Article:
'Many of these trees should survive, keeping the Gorge green': Eagle Creek Fire update
UPDATED Saturday, Sept. 9 at 3:00 PM.
A flight over the Eagle Creek Fire on Saturday morning found that the fire had moved further east than previously observed.
The fire is currently burning 33,682 acres and is seven percent contained. There are 12 helicopters and 987 firefighters battling the blaze.
The Hood River County Sheriff's Office has changed the evacuation levels for part of the county west of Hood River, with the Level 2 evacuation east of Cascade Locks extending to include Wyeth.
Some areas were also established under a Level 1 Evacuation notice.
On Friday, several burnout operations near Cascade Locks created large quantities of of smoke, but greatly reduced the danger of the fire's northern progression.
Helicopters getting water from the Columbia River also helped assist crews working to contain the Archer Mountain Fire on the Washington side of the Gorge.
Gusty winds from the west forced the majority of the smoke out of the east end of the Columbia River Gorge, giving residents in the Cascade Locks area clearer air.
The clean air gave a view of the mosaic of burned areas on the slopes affected by the Eagle Creek Fire. Some areas contain trees with brown needles or portions of slopes where crown fires consumed most of the foliage and branches from trees.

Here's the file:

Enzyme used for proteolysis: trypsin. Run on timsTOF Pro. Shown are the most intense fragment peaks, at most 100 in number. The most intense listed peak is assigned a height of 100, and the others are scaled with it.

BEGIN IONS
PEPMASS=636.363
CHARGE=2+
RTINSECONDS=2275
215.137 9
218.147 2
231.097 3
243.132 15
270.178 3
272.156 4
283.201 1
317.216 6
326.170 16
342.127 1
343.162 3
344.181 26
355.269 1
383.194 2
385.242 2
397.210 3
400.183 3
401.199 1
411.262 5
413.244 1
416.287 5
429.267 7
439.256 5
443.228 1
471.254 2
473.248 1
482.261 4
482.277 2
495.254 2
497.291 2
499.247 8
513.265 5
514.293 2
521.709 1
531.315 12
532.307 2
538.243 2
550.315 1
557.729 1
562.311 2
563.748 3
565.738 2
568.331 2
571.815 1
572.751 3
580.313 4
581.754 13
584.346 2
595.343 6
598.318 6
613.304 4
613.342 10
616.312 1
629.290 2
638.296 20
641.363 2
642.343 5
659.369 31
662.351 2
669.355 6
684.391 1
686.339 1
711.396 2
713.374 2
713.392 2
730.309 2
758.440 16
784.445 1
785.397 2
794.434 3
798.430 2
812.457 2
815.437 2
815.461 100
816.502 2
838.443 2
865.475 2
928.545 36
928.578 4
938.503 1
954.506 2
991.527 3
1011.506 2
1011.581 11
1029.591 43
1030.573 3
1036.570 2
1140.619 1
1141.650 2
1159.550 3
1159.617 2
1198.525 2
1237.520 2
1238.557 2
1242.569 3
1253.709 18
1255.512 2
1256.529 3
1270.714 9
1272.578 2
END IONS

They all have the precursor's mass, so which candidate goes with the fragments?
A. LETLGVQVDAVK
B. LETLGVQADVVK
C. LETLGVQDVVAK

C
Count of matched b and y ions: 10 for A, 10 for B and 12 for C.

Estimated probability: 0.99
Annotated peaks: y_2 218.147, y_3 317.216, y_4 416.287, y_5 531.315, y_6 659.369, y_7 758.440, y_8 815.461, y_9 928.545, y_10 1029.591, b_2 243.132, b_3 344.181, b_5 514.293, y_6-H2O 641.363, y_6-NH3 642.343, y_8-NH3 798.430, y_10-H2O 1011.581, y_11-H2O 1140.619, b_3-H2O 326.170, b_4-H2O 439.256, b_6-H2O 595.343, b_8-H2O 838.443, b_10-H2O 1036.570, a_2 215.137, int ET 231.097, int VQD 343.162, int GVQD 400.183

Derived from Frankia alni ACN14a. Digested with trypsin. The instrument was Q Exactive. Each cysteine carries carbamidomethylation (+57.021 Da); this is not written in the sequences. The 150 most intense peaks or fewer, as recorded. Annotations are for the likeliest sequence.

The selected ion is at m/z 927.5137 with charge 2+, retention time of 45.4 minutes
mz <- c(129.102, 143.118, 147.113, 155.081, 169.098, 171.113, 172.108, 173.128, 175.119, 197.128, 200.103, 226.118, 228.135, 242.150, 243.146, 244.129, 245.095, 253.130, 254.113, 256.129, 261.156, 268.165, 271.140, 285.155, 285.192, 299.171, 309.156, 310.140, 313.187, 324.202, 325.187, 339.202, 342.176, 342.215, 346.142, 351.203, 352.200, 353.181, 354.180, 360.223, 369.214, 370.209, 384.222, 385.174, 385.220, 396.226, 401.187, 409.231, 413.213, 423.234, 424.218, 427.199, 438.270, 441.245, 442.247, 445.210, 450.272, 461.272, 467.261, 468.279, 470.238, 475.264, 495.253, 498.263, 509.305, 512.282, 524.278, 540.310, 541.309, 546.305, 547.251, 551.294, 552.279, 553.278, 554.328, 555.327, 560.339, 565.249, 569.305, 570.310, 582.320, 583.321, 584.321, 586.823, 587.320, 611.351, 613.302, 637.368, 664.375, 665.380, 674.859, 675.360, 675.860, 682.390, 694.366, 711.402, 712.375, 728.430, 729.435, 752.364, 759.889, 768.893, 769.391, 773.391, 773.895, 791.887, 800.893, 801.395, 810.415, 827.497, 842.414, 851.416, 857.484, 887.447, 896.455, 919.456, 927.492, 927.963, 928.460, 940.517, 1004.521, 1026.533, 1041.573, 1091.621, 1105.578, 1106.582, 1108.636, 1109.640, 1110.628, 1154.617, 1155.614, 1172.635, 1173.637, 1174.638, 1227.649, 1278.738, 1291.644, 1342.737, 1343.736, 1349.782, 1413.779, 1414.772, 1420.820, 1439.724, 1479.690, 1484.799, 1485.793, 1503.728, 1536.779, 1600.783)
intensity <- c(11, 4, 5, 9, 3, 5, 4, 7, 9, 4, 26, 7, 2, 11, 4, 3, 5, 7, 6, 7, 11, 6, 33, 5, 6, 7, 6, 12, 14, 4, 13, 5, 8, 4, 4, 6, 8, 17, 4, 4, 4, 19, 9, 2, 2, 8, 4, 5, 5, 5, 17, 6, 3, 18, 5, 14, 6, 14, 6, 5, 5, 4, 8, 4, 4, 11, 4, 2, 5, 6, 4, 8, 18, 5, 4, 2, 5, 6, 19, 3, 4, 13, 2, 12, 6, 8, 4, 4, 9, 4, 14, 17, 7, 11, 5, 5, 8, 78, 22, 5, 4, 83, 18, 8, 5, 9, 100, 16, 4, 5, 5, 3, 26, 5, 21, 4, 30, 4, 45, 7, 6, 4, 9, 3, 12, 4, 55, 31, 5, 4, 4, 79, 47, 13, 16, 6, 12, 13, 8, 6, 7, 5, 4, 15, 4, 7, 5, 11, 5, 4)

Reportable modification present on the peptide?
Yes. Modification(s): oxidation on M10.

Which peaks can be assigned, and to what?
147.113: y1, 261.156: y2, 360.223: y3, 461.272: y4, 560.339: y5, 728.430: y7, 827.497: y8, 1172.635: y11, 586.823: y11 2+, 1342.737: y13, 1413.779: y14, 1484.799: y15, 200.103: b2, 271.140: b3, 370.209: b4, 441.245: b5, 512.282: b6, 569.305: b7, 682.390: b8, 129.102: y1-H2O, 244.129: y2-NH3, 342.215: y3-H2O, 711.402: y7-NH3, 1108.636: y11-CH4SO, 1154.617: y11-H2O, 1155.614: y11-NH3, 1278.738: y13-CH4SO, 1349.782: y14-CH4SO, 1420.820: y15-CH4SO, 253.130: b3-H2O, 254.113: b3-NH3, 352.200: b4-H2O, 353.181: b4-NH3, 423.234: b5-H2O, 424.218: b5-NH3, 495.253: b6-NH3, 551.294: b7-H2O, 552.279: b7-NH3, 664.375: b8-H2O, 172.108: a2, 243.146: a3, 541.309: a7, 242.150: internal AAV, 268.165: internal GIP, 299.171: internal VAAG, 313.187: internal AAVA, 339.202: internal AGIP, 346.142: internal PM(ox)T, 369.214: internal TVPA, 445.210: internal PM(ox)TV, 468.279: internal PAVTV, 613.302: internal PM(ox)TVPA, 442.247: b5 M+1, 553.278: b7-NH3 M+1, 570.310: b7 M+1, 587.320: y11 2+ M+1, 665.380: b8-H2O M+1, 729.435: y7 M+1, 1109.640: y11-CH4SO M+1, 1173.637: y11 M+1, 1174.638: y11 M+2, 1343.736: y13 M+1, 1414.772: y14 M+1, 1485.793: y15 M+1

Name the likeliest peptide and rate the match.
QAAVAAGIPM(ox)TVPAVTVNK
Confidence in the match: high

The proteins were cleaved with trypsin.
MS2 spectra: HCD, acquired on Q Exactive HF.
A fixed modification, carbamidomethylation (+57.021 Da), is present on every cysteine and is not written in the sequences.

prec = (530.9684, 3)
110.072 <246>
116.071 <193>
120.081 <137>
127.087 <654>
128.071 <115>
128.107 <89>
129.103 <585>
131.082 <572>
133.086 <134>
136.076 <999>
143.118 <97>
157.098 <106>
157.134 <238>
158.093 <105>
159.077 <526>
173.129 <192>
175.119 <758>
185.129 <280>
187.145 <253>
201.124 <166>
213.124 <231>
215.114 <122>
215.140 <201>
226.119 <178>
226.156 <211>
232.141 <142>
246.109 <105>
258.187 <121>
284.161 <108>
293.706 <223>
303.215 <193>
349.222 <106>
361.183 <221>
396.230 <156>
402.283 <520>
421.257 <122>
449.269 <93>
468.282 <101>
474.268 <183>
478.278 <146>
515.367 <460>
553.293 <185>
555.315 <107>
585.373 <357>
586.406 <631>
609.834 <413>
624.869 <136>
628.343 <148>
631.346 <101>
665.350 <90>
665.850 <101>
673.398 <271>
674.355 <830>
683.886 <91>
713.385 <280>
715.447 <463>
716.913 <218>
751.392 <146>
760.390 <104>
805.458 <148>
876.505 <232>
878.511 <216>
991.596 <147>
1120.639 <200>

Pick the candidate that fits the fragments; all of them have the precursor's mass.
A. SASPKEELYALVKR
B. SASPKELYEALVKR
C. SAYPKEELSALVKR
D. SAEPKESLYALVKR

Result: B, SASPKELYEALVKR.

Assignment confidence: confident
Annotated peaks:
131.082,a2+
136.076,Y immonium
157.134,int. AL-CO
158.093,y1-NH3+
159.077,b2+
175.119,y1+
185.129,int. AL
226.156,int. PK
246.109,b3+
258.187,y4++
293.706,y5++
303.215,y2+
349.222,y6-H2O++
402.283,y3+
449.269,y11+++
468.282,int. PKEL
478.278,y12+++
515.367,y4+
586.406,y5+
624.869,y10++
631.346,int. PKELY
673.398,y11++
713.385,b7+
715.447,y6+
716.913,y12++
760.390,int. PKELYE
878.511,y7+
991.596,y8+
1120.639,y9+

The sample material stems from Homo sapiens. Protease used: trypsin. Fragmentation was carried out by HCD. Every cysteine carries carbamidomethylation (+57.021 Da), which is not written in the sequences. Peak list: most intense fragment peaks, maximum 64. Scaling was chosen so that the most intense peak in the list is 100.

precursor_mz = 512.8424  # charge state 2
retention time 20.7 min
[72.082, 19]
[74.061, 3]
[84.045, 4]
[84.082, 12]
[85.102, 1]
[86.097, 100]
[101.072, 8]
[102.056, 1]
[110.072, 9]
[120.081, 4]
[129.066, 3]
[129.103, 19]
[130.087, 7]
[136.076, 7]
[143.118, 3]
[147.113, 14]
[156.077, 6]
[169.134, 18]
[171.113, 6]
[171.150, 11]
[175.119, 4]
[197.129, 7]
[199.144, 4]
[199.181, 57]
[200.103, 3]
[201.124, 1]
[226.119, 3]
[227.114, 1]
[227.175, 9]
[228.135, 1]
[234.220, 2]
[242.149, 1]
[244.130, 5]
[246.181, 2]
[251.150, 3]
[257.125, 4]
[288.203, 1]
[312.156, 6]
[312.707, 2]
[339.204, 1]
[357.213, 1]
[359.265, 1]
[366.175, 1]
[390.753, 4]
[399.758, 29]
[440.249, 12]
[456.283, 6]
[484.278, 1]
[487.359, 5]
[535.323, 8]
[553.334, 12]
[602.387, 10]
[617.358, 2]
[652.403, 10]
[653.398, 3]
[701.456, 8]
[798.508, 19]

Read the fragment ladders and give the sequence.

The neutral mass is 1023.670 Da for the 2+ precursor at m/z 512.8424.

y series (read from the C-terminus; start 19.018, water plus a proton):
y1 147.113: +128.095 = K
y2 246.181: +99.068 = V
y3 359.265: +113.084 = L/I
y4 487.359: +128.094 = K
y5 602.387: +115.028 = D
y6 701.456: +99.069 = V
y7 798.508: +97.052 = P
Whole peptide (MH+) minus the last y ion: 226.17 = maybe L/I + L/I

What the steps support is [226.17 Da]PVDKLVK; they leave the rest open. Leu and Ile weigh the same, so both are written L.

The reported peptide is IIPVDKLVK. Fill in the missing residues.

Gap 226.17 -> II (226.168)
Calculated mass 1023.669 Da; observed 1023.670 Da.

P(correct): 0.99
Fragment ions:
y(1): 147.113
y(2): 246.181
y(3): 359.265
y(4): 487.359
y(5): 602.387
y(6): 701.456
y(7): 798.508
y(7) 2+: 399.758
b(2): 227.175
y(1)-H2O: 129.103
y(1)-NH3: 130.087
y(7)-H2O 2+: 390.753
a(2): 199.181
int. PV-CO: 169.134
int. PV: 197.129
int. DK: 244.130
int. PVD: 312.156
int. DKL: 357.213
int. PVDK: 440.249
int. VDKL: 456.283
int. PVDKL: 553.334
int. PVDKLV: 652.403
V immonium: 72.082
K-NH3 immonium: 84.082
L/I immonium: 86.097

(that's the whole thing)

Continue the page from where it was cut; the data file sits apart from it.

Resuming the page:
Other areas within the fire perimeter have green trees, some of which may later die from damage to their roots. However, many of these trees should survive keeping the gorge green.
Weather conditions are expected to be favorable for firefighting activities Saturday, with lower temperatures, higher humidity and lighter winds. Firefighters will be scouting on the eastern side of the fire in Hood River County for natural barriers, like roads and trails, to create a line of defense for homes in the area.
While Saturday's weather is giving firefighters a bit of breathing room, conditions in upcoming days will revert to drier, windier conditions.
Preparations are underway for a strategic burnout to protect the community of Corbett on the fire's western edge.
Officials say their efforts are aimed at restoring normal activities along the Columbia River and the I-84/Highway 30 corridor.
Watch Saturday's news conference on the fire with state and local officials below:
Watch Gov. Brown, state leaders, US Forest Service talk about Eagle Creek Fire below: